Nuclear, Policy & Regulations

The Tortoise and the Hare

Issue 1 and Volume 119.

Brian Schimmoller   By Brian Schimmoller, Contributing Editor

One of Aesop’s most famous fables is the story of the tortoise and the hare. The tortoise challenges the hare to a race after the hare ridicules the tortoise’s slow-moving nature. When the race starts, the hare quickly takes off and builds a large lead. After a while, he decides to take a mid-race nap – confident that the tortoise is so far behind he’ll never catch up.

While the hare is sleeping, the tortoise plods along at a steady pace and ultimately passes the hare to win the race. The moral of the story: Slow and steady wins the race.

In observing the U.S. nuclear power industry the past 15 years, it’s clear to me the hares are too often out front. Expectations about a nuclear renaissance pop up every few years in response to one stimuli or another, only to be tamped down by the reality of economics or politics or public perception.

Remember the U.S. Department of Energy’s (DOE) loan guarantee program launched back in 2008? That was supposed to be the governmental “spark” that would initiate a fresh round of nuclear plant construction. Admittedly, it didn’t completely fail. DOE received 17 applications for loan guarantees, and Southern Company did secure a loan guarantee for the Vogtle project in Georgia.

No one could claim with a straight face, however, that it has worked well. Negotiations between Southern and the DOE took years, with final agreement only occurring in early 2014, and an earlier loan guarantee application from Constellation Energy Nuclear Group never got off the ground.

This past September, DOE announced plans for a new $12.6 billion loan guarantee program. This one would apply not only to new nuclear plant projects, but also to uranium enrichment facilities, capacity uprates, and small modular reactors. Probably a more realistic approach in light of current market conditions, but details are still being worked out.

As the four new units at the Vogtle and Summer plants in Georgia and South Carolina began to rise from the ground in the last two years, that was supposed to be the next signpost heralding the coming renaissance. While significant progress has been made – just take a look at one of the many impressive time-lapse videos of the basemat pour or the placement of one of the large modules for visible proof – it’s not been smooth sailing. Both projects face potential delays – and potential cost increases – because of challenges with the fabrication and delivery of modules and because of design modifications along the way to comply with regulatory requirements. South Carolina Electric & Gas is in the midst of negotiations with its main vendors, Westinghouse and Chicago Bridge and Iron, to revise the schedule and develop a new cost estimate. So again, let’s manage our expectations.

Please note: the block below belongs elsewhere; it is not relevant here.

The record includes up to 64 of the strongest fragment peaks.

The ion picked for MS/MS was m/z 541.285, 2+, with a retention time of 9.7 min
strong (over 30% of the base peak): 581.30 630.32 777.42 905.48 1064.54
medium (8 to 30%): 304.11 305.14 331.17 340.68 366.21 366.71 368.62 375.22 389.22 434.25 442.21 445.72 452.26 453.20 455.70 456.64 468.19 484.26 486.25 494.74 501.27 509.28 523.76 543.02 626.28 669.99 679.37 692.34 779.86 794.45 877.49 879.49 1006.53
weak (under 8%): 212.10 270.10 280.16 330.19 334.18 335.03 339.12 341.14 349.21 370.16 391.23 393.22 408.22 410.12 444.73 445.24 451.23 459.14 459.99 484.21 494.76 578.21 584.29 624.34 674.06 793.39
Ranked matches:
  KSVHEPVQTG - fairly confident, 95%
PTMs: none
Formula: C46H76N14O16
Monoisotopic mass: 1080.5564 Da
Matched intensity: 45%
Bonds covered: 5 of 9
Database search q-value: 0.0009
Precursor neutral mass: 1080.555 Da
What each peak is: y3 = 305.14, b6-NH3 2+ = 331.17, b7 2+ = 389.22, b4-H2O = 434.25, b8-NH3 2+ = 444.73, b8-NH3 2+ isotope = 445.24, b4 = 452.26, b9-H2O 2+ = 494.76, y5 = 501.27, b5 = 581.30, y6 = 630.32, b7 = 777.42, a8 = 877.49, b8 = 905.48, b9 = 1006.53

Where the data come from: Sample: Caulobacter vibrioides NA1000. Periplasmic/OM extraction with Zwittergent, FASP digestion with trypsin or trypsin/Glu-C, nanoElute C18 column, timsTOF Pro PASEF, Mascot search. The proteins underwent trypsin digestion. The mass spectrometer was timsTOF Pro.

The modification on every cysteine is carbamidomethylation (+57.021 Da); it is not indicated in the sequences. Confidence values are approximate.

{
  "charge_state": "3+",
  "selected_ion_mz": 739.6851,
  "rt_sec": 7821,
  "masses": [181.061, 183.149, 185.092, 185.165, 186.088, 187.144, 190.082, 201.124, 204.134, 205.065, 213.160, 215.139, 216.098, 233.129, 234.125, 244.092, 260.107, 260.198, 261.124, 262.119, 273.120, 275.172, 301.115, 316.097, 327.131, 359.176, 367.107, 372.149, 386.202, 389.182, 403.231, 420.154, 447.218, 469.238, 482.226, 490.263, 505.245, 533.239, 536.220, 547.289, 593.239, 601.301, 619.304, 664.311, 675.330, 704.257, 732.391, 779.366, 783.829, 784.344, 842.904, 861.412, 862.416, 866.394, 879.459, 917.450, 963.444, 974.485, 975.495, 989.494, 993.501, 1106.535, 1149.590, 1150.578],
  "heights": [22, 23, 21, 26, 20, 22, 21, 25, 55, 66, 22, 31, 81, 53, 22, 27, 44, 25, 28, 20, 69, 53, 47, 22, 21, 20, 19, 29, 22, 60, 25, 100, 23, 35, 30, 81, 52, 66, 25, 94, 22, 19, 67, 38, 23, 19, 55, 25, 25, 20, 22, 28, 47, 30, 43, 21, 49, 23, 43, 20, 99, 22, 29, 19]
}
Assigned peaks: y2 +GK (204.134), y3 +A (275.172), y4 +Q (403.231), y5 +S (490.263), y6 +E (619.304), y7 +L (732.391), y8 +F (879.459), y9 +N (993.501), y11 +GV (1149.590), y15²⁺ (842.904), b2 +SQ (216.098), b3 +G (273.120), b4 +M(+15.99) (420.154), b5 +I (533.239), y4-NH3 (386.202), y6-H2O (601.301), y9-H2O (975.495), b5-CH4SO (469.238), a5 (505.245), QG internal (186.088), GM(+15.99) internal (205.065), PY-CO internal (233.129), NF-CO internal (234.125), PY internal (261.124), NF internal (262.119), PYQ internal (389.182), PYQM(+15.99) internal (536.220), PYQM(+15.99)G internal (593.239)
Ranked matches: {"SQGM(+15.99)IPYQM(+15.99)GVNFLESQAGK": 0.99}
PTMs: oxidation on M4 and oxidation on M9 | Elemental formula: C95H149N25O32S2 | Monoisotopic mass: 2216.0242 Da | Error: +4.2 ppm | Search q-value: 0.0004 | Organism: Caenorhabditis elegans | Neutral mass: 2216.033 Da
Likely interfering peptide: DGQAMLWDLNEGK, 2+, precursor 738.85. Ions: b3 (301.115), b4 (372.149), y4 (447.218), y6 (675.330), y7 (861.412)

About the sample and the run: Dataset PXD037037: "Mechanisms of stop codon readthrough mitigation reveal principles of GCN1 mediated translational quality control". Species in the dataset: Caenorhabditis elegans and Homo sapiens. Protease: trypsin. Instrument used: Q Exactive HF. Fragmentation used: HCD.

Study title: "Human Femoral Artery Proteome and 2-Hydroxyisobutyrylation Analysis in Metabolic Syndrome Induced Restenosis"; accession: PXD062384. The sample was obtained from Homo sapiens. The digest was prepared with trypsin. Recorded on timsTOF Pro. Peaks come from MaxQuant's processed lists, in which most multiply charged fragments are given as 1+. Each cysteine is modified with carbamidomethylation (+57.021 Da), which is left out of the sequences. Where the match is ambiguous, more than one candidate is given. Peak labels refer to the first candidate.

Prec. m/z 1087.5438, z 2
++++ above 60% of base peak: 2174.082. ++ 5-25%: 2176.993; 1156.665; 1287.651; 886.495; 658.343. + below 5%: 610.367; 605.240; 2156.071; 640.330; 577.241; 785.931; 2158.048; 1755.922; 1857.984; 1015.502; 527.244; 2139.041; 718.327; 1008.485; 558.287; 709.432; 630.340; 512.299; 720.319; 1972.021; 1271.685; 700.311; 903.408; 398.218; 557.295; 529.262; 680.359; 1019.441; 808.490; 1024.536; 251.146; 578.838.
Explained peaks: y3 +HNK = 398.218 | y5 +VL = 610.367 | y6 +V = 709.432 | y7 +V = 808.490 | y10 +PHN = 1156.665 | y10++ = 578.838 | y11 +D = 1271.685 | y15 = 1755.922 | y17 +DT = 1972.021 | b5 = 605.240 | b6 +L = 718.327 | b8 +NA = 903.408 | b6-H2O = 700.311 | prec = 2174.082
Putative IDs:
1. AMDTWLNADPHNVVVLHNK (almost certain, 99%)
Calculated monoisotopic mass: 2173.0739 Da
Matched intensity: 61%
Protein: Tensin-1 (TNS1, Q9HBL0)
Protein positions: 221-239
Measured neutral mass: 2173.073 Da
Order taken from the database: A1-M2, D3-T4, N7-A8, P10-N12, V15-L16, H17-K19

The most recent nuclear savior to come on the scene is the Clean Power Plan, which the Environmental Protection Agency (EPA) proposed in June 2014 as a “commonsense plan to cut carbon pollution from power plants.” It is more commonly referred to as 111(d) because it’s built around a section of the Clean Air Act that enables EPA to establish guidelines and the states to design programs that comply with these guidelines to achieve needed reductions. One of the building blocks established in the Clean Power Plan recognizes the role that zero-emitting sources like nuclear could play in reducing carbon emissions.

Depending on how these regulations evolve after EPA addresses the millions of comments it received by the Dec. 1, 2014 deadline, nuclear power could potentially benefit from favorable treatment – although the benefit may be modest. A major contention raised during the comment period revolved around the fact that the original language would not allow states where nuclear plants are being built to claim credit for nuclear plants already under construction.

Before getting overly excited about the 111(d) provisions, however, recall that we’ve been down similar carbon reduction paths. In the 2008-2009 time period, expectations were relatively high that carbon legislation of some sort was going to pass. Multiple bills were put forward, some getting close to passing, and each likely would have provided a boost to nuclear power. Some companies, such as Exelon, bet heavily that a nuclear-weighted generation portfolio would be profitable in a carbon-constrained environment. That didn’t come to pass, of course, and the growth of renewables and gas-fired generation is now putting even more pressure on some nuclear plants.

Notwithstanding the points above, I’m relatively optimistic about nuclear power in the United States. I think many people equate a “nuclear renaissance” with an intense level of new construction. That’s not the way to look at it. The real Renaissance – with a capital ‘R’ – evolved from the darkness of the Middle Ages, and didn’t suffuse European culture immediately. Neither will this.

There remains a place for clean, baseload power to satisfy the demand for round-the-clock electricity. I’m betting on the tortoise.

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